Babies made for an unfamiliar sight in the corridors of power today as parents packed into a parliamentary select committee room to hear submissions on Labour MP Sue Moroney's members bill which would increase paid parental leave from 14 to 26 weeks.

The bill has enough support to become law, with only National and Act in opposition, but Finance Minister Bill English has indicated the Government would exercise its financial veto to block the bill at its final reading.

A coalition of groups in favour of the bill, 26 For Babies, has urged the Government against using its veto.

Spokeswoman Deborah Morris-Travers said the $500 million Mr English said it would cost to implement was over-inflated, and the actual cost would be closer to $317 million according to former Department of Labour estimates.


She said the money was worth investing to ensure parents could provide consistent care while their baby's most important physical, mental and emotional development was taking place.

New Zealand had one of the lowest rates of parental leave in the OECD, and research had found financial pressures were driving people back to work before they were ready.

"We encourage all political parties to find a way to ensure that paid parental leave is extended, and to avoid what we think will be the unsightly spectacle of the Government exercising a financial veto against our nation's smallest citizens."

Public Service Association policy adviser Kirsten Windelov said the workforce and society had changed significantly over past decades and extending paid leave was overdue.

New Zealand had the world's second-highest rate of women in the labour force but more support needed to be put in place for parents.

Breastfeeding Authority executive officer Julie Stufkens said more leave would help increase New Zealand's breastfeeding rate. Some 84 per cent of mothers breastfed at birth, but that rate dropped to 16 per cent at three months.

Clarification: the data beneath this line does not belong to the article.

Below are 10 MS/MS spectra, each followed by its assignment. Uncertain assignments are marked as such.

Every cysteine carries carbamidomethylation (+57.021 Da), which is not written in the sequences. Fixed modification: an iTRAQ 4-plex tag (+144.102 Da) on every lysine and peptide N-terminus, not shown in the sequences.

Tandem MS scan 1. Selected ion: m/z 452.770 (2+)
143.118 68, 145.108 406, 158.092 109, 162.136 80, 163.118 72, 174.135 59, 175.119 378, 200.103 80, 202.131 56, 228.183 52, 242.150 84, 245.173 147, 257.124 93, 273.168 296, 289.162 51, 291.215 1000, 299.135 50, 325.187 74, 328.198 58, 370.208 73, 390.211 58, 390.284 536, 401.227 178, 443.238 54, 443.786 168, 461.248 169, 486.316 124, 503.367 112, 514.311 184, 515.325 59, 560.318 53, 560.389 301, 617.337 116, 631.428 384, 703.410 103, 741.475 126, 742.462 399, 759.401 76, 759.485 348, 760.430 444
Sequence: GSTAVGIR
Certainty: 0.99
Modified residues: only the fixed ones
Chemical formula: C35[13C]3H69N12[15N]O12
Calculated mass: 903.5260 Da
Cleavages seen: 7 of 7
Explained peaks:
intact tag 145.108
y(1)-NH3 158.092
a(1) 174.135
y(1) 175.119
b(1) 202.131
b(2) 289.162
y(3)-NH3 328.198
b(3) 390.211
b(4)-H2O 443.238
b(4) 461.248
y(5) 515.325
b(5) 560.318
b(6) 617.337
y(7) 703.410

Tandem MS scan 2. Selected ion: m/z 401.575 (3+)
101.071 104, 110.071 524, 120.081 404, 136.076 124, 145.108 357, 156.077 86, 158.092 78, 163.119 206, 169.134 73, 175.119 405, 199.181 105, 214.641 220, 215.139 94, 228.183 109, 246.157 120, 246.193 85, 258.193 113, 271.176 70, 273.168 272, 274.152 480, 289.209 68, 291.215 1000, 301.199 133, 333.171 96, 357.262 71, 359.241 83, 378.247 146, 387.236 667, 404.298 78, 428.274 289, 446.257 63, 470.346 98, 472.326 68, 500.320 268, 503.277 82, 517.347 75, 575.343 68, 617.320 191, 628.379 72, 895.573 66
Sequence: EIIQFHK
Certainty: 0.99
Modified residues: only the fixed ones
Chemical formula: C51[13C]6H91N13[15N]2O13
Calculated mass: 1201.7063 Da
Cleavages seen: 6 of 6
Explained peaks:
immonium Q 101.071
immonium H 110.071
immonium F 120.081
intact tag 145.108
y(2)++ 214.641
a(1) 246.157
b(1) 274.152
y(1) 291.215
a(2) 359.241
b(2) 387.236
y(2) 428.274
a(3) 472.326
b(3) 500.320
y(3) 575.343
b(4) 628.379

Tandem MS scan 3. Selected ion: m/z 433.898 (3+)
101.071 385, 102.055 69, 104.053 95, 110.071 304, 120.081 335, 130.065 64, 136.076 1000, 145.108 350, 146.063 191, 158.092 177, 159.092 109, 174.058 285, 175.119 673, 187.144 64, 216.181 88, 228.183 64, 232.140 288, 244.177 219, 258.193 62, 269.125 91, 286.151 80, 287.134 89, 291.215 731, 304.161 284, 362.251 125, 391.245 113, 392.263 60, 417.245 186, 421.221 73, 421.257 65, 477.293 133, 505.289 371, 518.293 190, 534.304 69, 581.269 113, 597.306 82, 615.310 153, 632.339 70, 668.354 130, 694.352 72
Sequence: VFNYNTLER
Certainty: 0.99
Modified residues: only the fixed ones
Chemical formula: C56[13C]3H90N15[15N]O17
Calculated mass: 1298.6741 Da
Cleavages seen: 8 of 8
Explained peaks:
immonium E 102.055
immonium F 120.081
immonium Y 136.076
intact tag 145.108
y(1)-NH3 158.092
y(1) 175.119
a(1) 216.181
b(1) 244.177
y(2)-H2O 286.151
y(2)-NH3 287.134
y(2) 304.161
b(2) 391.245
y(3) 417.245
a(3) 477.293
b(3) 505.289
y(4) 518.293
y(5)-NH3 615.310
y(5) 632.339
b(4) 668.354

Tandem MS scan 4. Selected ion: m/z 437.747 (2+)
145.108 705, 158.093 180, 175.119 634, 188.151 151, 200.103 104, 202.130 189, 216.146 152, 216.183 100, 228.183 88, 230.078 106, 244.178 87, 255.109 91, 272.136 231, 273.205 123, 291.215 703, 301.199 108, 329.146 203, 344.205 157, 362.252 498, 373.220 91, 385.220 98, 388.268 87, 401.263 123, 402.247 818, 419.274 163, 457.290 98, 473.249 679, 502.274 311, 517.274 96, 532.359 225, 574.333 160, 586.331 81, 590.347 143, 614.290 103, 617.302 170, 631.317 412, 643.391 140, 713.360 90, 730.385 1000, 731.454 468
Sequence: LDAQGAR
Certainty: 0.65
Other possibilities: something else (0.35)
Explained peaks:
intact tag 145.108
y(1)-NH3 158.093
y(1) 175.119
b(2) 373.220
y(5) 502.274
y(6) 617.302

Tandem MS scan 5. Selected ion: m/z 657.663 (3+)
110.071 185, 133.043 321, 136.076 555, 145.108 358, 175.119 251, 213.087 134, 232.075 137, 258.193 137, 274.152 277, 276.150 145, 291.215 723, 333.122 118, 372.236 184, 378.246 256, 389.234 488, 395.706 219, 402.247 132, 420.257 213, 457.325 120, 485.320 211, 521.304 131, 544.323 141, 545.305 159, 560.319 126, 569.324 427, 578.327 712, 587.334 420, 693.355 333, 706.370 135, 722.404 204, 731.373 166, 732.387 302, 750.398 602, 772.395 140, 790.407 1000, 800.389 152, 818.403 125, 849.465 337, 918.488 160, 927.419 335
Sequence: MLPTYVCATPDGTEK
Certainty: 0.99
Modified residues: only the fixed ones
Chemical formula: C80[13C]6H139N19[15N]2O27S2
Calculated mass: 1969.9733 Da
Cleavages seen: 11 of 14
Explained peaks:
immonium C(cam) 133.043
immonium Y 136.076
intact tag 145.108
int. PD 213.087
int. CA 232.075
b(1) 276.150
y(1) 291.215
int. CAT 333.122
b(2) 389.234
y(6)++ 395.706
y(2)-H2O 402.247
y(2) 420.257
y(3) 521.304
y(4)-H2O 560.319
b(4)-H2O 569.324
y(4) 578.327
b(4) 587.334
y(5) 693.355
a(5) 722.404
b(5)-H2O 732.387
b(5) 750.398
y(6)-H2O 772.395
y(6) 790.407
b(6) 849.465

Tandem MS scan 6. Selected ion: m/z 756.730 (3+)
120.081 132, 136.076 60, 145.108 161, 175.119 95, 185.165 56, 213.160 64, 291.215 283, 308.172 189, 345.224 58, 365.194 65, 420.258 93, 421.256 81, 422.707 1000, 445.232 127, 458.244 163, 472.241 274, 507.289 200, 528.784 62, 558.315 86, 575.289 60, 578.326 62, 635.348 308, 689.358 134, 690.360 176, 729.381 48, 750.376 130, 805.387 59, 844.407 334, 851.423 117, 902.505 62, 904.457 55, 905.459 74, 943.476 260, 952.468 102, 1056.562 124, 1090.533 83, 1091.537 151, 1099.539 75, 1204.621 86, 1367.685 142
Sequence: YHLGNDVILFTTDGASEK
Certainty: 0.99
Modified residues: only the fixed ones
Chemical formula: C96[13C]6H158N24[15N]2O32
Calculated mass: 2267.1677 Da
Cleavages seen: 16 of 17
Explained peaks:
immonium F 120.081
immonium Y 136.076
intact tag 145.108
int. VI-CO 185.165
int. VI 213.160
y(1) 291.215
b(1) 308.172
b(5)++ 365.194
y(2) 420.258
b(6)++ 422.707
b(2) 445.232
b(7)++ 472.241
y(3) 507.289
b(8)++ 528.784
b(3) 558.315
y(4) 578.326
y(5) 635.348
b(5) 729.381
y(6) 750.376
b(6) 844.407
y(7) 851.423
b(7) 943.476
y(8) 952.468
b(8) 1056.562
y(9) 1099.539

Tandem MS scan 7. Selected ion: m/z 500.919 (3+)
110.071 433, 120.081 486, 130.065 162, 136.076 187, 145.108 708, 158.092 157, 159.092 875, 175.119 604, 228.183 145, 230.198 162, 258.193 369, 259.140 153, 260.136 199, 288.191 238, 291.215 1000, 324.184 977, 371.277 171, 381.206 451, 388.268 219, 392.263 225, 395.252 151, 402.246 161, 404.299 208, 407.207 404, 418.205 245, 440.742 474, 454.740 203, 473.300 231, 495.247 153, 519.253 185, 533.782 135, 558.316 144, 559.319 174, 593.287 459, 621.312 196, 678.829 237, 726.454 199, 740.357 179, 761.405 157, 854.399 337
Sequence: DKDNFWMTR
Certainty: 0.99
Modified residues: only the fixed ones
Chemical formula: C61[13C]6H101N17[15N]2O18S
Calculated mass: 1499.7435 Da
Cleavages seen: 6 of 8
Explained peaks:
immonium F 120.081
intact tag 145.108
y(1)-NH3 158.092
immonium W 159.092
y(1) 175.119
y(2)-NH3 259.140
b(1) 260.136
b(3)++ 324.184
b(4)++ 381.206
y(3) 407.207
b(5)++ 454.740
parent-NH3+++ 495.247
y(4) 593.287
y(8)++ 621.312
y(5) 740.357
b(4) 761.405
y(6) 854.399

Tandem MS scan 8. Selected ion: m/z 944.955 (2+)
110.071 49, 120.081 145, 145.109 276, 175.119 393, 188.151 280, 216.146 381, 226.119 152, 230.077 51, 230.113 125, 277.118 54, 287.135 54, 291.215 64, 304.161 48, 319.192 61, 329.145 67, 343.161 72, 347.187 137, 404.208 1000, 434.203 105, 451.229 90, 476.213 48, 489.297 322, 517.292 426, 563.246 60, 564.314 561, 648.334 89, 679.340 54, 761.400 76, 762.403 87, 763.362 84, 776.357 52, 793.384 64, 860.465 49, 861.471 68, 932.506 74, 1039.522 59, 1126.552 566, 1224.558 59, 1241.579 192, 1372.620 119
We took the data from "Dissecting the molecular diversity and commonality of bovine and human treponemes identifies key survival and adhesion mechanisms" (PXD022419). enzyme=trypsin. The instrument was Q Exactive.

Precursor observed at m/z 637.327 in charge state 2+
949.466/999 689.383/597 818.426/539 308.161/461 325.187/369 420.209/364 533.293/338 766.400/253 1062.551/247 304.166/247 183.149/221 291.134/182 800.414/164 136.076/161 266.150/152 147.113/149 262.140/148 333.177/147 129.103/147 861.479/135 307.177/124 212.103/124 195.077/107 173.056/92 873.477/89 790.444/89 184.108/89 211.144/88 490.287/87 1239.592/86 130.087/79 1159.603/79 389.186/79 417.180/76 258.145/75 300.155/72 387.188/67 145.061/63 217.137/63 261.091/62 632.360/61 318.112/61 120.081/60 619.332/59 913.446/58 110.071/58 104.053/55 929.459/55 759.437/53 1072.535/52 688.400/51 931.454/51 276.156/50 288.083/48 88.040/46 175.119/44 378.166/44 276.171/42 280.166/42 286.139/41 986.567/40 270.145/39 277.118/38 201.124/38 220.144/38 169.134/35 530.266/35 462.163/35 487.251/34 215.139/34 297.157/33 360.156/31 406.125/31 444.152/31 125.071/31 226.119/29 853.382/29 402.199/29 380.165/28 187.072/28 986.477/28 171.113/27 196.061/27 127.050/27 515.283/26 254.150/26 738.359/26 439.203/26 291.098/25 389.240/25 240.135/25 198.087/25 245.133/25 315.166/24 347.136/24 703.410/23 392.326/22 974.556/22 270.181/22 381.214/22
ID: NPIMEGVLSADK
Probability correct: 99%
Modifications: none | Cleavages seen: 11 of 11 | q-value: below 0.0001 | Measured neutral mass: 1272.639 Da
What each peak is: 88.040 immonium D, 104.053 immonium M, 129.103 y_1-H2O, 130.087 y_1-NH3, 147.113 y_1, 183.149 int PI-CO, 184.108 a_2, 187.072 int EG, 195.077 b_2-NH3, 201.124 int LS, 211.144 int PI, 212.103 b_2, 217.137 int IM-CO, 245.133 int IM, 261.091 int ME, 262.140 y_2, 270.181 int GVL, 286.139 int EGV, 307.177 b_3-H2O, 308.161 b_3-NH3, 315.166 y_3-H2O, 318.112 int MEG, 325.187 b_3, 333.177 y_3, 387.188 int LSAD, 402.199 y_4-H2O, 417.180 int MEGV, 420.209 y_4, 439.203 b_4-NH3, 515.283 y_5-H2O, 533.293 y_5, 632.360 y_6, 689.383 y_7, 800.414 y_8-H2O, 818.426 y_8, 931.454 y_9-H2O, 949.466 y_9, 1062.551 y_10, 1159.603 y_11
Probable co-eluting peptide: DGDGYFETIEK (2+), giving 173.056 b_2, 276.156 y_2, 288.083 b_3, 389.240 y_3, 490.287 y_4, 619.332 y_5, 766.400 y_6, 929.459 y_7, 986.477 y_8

She said breastfeeding was linked with lower rates of infection, respiratory problems and infant death, and the health cost savings were ongoing.

Midwife Joy Wadham said the pressure of returning to work meant many women gave up breastfeeding earlier.

She said extending paid leave would lead to savings in the health sector.

Mother of three Evelyn Moody told the committee that as her household's primary income earner, she could not afford to take paid parental leave, so she had to return to work when her babies were aged between 6 and 7 weeks.

Her partner took paid leave instead, but that was a struggle because his employer put up barriers.

"It really was a difficult period. We believe we did the best thing we could do for our children in our situation, but having the ability to stay at home for longer - whether it was myself or my partner - would make a significant difference."

Ms Moody said returning to work at six weeks did have an impact on her productivity.

Retailers Association chief executive John Albertson, one of only a handful of submitters to raise concerns with the bill, said parents currently had to indicate they would return to work in order to qualify for paid leave, even if they had no intention of returning.

He said that was tough on employers and forced parents to lie, and it would be better if all parents qualified regardless of indicating their intention to return to work.

The association's employment adviser, Roy Hanrahan, said that under the current law employees with less than a year's service who took paid leave had their jobs protected for 14 weeks.

However, the bill had not updated that period - which meant parents who took the full six months could lose their jobs after 14 weeks.

Speaking to parents before the select committee, Ms Moroney said her plan was to "embarrass the Government into lifting this financial veto.

"The majority of Parliament agree that this is a great investment."